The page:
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Welfare Reform on the Web (July 2009): Education - UK - higher

12m plan to help university drop-outs study with OU

P. Curtis

The Guardian, June 25th 2009, p. 9

The government is to set up a fund to give students at risk of dropping out a chance to complete their degree online through the Open University. The 12m plan is designed to help the 35,000 students who drop out every year and will mean an expansion of the role of the OU. The Higher Education Statistics Agency has reported that in 2007, 7.4% of younger undergraduates left during their first year at university, against 7.1% the year before. The Higher Education Funding Council for England said that it hoped up to 15% of those who currently drop out could be encouraged to complete their degrees if they could do so at home. The government has also announced a 20m fund to support online learning.

Class of 2009

S. Court

Public Finance, May 29th-June 4th 2009, p. 18-21

Universities in England face having 180m lopped off their state funding by 2011, in spite of rising demand for places. Universities are calling for tuition fees paid by students to be raised from the current level of just over 3,000 per year to 5,000 or 7,000 to compensate for this loss of income and to enable them to cover rising staff pay costs. Fees are due to be reviewed in Summer 2009.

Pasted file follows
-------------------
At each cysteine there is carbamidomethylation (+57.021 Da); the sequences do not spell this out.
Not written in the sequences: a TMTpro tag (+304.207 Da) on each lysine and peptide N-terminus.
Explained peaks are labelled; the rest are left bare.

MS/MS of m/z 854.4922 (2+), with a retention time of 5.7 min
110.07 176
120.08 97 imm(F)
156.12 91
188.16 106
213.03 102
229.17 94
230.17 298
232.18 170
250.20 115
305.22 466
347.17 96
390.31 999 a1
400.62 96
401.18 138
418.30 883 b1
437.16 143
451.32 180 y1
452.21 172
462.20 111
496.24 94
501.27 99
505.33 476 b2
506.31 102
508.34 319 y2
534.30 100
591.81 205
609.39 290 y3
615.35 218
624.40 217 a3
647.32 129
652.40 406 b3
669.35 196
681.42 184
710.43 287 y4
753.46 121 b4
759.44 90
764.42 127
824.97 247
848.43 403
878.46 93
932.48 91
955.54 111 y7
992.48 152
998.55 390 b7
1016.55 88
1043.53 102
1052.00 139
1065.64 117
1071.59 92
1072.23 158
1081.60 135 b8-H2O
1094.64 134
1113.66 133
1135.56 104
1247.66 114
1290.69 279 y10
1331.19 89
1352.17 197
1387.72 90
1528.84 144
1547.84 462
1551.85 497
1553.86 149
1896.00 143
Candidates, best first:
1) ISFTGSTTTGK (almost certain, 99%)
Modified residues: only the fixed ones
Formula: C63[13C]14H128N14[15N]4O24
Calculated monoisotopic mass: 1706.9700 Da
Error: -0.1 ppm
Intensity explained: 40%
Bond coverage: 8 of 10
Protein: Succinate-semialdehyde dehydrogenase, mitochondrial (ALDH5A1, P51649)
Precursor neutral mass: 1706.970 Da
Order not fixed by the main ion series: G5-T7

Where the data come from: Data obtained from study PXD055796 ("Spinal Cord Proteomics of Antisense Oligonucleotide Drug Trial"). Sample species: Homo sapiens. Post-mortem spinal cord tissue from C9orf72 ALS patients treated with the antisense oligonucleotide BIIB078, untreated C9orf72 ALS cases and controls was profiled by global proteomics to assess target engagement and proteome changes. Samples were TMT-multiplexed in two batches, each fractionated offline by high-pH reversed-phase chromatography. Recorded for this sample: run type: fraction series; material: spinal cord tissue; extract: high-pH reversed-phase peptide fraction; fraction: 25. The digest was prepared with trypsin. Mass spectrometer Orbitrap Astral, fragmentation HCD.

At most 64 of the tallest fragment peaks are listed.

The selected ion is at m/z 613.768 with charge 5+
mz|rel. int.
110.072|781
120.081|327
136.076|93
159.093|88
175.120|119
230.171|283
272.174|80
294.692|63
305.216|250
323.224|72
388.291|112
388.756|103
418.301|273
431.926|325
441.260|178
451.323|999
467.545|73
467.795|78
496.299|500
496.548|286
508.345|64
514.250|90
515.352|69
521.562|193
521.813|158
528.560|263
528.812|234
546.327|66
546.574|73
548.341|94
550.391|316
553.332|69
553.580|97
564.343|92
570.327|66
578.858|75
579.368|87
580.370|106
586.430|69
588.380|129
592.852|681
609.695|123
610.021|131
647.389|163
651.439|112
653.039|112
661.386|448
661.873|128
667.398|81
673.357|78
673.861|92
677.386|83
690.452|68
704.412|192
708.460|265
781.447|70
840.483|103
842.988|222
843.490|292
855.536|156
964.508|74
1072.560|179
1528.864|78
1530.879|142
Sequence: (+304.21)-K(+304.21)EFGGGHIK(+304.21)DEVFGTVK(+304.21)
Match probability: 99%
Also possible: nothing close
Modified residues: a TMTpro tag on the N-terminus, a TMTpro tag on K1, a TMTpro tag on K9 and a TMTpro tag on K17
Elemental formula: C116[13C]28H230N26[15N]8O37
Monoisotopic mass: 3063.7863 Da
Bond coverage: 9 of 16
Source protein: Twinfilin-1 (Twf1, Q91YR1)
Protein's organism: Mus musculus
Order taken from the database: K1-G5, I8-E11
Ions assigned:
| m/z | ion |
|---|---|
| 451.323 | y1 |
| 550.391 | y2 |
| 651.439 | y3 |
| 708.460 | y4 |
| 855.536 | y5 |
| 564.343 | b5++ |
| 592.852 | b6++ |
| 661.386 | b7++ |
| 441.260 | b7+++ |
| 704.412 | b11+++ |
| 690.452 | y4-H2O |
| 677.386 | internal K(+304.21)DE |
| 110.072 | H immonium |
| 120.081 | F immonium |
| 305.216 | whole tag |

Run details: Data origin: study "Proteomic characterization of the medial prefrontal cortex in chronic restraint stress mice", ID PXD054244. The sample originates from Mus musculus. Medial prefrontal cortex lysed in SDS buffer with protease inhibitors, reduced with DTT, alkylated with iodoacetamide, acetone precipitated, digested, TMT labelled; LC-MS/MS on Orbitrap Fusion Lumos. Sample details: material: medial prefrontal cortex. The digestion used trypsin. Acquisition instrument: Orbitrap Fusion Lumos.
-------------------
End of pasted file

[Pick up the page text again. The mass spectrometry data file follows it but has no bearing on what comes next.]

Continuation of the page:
Class of 2009: 40,000 graduates will join jobless roll

P. Curtis and A. Lipsett

The Guardian, June 11th 2009, p.1

Figures compiled by the Higher Education Careers Service Unit (Hescu) suggest that one in 10 of this years 400,000 graduates will be out of work for at least 6 months following their graduation. This could help tip the number of people under-25 who are unemployed over the 1 million mark. This cohort of graduates will be the first to have paid the 3,000 per year top up fee and will have the highest levels of student debt in history. They face the highest levels of unemployment in a generation.

Clearing places at university cut by two thirds this summer

J. Sugden and L.Dixon

The Times, June 16th 2009, p.5

The Times has contacted 60 universities which normally take the highest numbers of students through the clearing system. Feedback suggests that these universities - including Northumbria University and Goldsmiths College - predict a significant reduction in the number of places they will have available. The financial squeeze upon universities has meant that they will have to reduce student numbers and be less lenient in offering places to students who do not quite make their predicted grades.

More than one in seven students drops out of university

G. Paton

Daily Telegraph, June 5th 2009, p. 10

Official figures show that almost a quarter of students failed to finish their degrees following the imposition of 3,000 annual tuition fees in September 2006. Dropout rates were highest at former polytechnics. The number of students from working class backgrounds at British universities has also dropped from 29.8% in 2006/07 to 29.5% in 2007/08 despite pressure to recruit more from non-traditional backgrounds.